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This eBook from the Gutenberg Project consists of approximately 243 pages of information about The Betrayal.

Suddenly my strained hearing detected what I had been listening for all the time.  There was a faint but audible rustling in the shrubs overgrowing the wall on my left.  I made a quick dash forward, tripped against some invisible obstacle stretched across the lane, and went staggering sideways, struggling to preserve my balance.  Almost at the same moment two dark forms dropped from the shelter of the shrubs on to the lane by my side.  I felt the soft splash of a wet cloth upon my cheeks, an arm round my neck, and the sickening odour of chloroform in my nostrils.  But already I had regained by balance.  I wrenched myself free from the arm, and was suddenly blinded by the glare of a small electric hand-light within a foot of my face.  I struck a sweeping blow at it with my stick, and from the soft impact it seemed to me that the blow must have descended upon the head of one of my assailants.  I heard a groan, and I saw the shadowy form of the second man spring at me.  What followed was not, I believe, cowardice on my part, for my blood was up and my sense of fear gone.  I dashed my stick straight at the approaching figure, and I leaped forward and ran.  I had won the hundred yards and the quarter of a mile at Oxford, and I was in fair training.  I knew how to get off fast, and after the first dozen yards I felt that I was safe.  The footsteps which had started in pursuit ceased in a few minutes.  Breathless, but with the dispatch-box safe under my arm, I sprinted across the marsh, and never paused till I reached the road.  Then I looked back and listened.  I could see or hear nothing, but from one of the top rooms in the Grange a faint but steady light was shining out.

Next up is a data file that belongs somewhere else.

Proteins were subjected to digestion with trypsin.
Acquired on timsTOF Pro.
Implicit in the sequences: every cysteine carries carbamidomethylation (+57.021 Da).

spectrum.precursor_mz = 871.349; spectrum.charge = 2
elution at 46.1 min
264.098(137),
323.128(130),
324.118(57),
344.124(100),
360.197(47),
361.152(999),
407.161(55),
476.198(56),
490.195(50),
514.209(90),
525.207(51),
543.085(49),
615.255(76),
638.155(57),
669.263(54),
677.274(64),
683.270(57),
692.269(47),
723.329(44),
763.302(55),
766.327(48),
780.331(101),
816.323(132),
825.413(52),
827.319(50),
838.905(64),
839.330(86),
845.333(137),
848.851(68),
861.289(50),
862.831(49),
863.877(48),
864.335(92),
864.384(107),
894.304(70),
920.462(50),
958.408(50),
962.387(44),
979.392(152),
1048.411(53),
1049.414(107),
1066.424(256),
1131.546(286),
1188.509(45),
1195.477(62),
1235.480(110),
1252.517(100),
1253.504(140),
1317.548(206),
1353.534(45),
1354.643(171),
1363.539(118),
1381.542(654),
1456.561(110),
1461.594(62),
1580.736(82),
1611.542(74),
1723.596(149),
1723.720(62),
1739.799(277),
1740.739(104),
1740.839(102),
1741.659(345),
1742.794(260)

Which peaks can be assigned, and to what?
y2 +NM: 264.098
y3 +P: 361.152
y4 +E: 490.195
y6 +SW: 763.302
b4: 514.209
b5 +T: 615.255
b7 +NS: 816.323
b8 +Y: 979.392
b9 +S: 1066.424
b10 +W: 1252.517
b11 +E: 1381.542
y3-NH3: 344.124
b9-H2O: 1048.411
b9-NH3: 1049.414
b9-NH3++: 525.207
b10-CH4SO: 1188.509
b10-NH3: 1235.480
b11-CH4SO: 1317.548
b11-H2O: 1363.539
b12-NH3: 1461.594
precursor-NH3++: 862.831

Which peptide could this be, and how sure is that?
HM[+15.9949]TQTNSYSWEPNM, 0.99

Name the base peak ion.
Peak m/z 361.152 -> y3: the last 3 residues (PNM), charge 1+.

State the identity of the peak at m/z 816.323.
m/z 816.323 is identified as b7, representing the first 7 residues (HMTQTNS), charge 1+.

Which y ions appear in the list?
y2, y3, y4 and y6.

CHAPTER XXI

LADY ANGELA APPROVES

It was the only breath of fresh air which I had allowed myself all the morning, though the dazzling sunlight and the soft west wind had tempted me all the time.  And now, as ill luck would have it, I had walked straight into the presence of the one person in the world whom I wished most earnestly to avoid.  She was standing on the edge of the cliff, her hands behind her, gazing seawards, and though I stopped short at the sight of her, and for a moment entertained wild thoughts of flight, it was not possible for me to carry them out.  A dry twig snapped beneath my feet, and, turning quickly round, she had seen me.  She came forward at once, and for some reason or other I knew that she was glad.  She smiled upon me almost gaily.

“So this sunshine has even tempted you out, Sir Hermit,” she exclaimed.  “Is it not good to feel the Spring coming?”

“Delightful,” I answered.

She looked at me curiously.

“How pale you are!” she said.  “You are working too hard, Mr. Ducaine.”

“I came down from London by the mail last night,” I said.  “I saw Colonel Ray—­had dinner with him, in fact.”

She nodded, but asked me no questions.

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